DMARC 101: What is it and How Does it Work?
DMARC 101: What is it and How Does it Work?

DMARC 101: What is it and How Does it Work?

What is DMARC?

DMARC (Domain-based Message Authentication, Reporting, and Conformance) is an email authentication protocol used to protect email senders and recipients against domain-based message phishing and spoofing attacks. It is an extension to the widely used SPF (Sender Policy Framework) and DKIM (DomainKeys Identified Mail) protocols and provides an additional layer of security to email communication.

How Does DMARC Work?

DMARC allows email domain owners to publish policies that specify which authentication methods, SPF and/or DKIM, are used to verify the authenticity of incoming emails originating from their domains. This allows the recipient’s email server to check the domain’s DMARC policy before accepting an email. The DMARC policy instructs the recipient’s email server to either accept, reject, or quarantine an email based on the authentication results and domain policies. This ensures that only legitimate emails are delivered, and any fraudulent emails are rejected or marked as spam. Interested in learning more about the topic?, an external resource we’ve prepared to supplement your reading.

Benefits of Using DMARC

DMARC protects businesses and email users against domain-based phishing attacks that can cause harm to their reputation, financial loss, and data breaches. By using DMARC, businesses can detect and prevent unauthorized use of their domains, which is a common tactic used by cybercriminals for spear-phishing attacks, ransomware, and malware delivery. DMARC also helps businesses to increase their email deliverability rates and reduce their emails’ landing in spam folders, avoiding undue business interruption and potential loss of productivity due to missed emails.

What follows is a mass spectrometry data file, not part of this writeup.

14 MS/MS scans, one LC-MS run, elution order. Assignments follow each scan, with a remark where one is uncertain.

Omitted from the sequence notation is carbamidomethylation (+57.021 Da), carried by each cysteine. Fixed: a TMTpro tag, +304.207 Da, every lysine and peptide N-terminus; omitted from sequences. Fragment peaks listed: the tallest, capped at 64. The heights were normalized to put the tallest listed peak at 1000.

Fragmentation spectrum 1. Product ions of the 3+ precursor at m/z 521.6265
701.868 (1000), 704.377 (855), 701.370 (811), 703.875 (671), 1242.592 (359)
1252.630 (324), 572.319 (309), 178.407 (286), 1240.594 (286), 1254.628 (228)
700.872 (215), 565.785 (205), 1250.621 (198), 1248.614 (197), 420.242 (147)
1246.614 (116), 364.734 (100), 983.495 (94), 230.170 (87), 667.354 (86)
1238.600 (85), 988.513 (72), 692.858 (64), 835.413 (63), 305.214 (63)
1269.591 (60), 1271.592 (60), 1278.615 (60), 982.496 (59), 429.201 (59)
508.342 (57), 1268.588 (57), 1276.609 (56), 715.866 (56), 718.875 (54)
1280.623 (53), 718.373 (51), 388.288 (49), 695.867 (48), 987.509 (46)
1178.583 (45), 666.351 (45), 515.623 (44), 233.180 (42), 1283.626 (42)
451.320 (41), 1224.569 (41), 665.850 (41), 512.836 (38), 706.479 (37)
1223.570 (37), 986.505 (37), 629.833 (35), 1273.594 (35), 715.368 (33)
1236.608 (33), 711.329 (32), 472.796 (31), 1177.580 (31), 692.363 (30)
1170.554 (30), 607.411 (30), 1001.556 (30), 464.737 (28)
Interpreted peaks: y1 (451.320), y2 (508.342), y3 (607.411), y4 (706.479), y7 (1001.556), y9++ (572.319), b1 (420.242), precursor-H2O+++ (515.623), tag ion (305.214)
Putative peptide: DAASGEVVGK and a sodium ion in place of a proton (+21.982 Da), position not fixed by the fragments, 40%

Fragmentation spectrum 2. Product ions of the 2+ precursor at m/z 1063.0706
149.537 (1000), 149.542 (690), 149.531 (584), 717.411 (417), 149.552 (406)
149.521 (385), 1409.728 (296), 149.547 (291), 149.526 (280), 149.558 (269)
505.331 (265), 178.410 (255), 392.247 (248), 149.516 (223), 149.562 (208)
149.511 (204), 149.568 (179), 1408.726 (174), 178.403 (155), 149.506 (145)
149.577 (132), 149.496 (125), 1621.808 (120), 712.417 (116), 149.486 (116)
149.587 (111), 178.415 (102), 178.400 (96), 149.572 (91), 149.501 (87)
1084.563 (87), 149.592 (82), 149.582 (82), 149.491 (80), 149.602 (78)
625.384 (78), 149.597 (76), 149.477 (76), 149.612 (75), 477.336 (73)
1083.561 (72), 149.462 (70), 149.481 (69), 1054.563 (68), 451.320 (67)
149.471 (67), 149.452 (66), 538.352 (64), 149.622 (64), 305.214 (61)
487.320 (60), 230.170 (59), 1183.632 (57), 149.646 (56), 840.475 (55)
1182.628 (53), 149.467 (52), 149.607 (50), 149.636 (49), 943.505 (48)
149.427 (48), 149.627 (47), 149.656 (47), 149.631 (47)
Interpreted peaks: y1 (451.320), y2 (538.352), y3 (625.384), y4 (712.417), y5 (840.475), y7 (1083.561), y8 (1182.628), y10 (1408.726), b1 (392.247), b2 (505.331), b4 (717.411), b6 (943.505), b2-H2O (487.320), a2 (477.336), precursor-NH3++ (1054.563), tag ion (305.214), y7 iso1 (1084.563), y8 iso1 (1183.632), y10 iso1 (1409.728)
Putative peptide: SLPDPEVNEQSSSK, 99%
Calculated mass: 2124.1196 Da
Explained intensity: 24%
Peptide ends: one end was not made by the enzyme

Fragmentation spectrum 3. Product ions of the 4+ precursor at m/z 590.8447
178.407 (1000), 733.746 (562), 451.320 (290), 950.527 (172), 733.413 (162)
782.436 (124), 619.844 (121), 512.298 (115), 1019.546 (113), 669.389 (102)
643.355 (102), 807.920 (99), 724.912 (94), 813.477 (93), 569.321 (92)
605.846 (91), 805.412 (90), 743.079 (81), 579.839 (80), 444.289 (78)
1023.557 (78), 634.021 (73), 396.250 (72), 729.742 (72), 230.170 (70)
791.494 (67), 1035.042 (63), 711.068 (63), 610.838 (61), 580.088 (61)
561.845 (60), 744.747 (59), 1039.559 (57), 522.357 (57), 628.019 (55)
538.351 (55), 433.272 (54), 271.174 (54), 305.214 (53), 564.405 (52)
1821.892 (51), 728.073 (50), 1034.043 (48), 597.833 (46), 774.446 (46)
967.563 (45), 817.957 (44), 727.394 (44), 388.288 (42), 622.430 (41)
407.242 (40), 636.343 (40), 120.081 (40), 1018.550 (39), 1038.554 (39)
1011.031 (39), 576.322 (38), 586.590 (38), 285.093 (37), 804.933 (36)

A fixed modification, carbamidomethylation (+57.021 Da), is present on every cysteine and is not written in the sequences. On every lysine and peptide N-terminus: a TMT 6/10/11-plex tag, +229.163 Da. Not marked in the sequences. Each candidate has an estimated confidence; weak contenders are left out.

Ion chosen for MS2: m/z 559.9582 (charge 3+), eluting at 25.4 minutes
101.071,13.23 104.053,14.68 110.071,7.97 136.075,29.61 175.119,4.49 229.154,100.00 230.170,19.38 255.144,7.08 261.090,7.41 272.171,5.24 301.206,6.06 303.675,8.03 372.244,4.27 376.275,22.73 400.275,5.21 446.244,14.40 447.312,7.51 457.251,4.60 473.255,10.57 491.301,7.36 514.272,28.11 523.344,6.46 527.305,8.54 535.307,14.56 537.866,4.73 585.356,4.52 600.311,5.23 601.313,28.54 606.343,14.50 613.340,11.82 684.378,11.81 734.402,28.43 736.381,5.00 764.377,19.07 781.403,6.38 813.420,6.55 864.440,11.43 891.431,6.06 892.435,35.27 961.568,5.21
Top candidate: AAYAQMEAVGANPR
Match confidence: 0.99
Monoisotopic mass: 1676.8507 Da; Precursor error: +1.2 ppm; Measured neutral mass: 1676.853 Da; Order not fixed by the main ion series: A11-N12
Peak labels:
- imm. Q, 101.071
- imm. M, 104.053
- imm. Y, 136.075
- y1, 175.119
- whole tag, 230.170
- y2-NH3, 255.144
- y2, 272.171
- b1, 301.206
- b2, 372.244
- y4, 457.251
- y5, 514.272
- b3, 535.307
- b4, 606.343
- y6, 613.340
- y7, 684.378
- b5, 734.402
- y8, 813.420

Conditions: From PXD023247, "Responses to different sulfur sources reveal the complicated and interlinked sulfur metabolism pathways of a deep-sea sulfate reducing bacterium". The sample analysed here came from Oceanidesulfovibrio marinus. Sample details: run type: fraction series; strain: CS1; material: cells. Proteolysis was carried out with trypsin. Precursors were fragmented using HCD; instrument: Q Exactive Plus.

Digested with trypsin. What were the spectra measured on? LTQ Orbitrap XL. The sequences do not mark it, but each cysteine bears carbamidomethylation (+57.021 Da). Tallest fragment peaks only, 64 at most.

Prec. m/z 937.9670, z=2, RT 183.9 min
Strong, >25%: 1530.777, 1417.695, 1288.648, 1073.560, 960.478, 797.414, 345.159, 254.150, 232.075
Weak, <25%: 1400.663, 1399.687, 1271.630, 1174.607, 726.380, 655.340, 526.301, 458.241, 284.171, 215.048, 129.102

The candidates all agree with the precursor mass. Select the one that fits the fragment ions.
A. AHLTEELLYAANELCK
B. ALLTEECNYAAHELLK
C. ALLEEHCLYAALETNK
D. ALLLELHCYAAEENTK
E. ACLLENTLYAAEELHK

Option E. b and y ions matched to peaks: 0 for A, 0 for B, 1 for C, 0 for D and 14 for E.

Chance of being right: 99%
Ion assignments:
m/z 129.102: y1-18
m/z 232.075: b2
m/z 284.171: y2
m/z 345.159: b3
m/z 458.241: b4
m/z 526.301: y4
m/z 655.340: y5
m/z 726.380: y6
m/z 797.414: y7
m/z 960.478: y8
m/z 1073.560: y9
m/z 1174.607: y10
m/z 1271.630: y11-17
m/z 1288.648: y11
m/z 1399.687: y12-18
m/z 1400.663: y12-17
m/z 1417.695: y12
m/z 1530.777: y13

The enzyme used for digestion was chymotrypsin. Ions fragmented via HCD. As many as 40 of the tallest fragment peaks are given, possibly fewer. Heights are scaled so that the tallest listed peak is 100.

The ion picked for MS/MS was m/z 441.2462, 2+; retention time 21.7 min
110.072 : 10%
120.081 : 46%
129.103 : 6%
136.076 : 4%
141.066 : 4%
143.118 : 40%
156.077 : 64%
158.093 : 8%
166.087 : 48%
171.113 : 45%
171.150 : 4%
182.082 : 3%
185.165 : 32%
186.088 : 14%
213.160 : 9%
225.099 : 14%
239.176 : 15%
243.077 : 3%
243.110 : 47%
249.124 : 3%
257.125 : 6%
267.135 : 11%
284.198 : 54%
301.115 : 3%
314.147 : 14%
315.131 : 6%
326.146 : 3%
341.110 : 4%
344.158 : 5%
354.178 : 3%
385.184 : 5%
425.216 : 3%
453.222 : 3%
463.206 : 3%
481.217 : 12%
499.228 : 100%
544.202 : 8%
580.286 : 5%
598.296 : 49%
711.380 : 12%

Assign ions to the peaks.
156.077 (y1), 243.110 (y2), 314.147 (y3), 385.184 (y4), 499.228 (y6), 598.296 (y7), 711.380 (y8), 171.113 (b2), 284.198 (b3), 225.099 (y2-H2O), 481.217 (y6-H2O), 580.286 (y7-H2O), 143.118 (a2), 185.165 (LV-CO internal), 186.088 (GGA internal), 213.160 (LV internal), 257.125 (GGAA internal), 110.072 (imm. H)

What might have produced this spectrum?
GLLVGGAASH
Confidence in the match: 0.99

Implementing DMARC

Implementing DMARC requires the domain owner to configure SPF and DKIM protocols first. SPF verifies that a sender’s IP address is authorized to send an email from the domain, while DKIM verifies that the email content and headers have not been altered in transit. Once SPF and DKIM are configured, the domain owner can publish a DMARC policy in their domain’s DNS (Domain Name System) records. The DMARC policy can be set to none, quarantine, or reject, based on the level of security the domain owner wants to enforce. The none policy collects DMARC feedback from receiver’s servers without affecting email delivery, while quarantine and reject policies instruct the email receiver’s server to mark, block, or reject emails that fail DMARC authentication checks.


DMARC provides an additional layer of email authentication and protection against phishing attacks that are increasingly common in the digital world. DMARC is easy to implement, and businesses should consider reviewing and deploying DMARC policies to secure and protect their email communication channels from brand abuse and phishing attacks. Should you desire to discover more about the subject, we’ve got just the thing for you., check out the external resource filled with additional information and insights.

Learn more about the subject in the related links we’ve prepared:

Access this interesting study

Understand more with this valuable link

Examine here

DMARC 101: What is it and How Does it Work? 1

Analyze this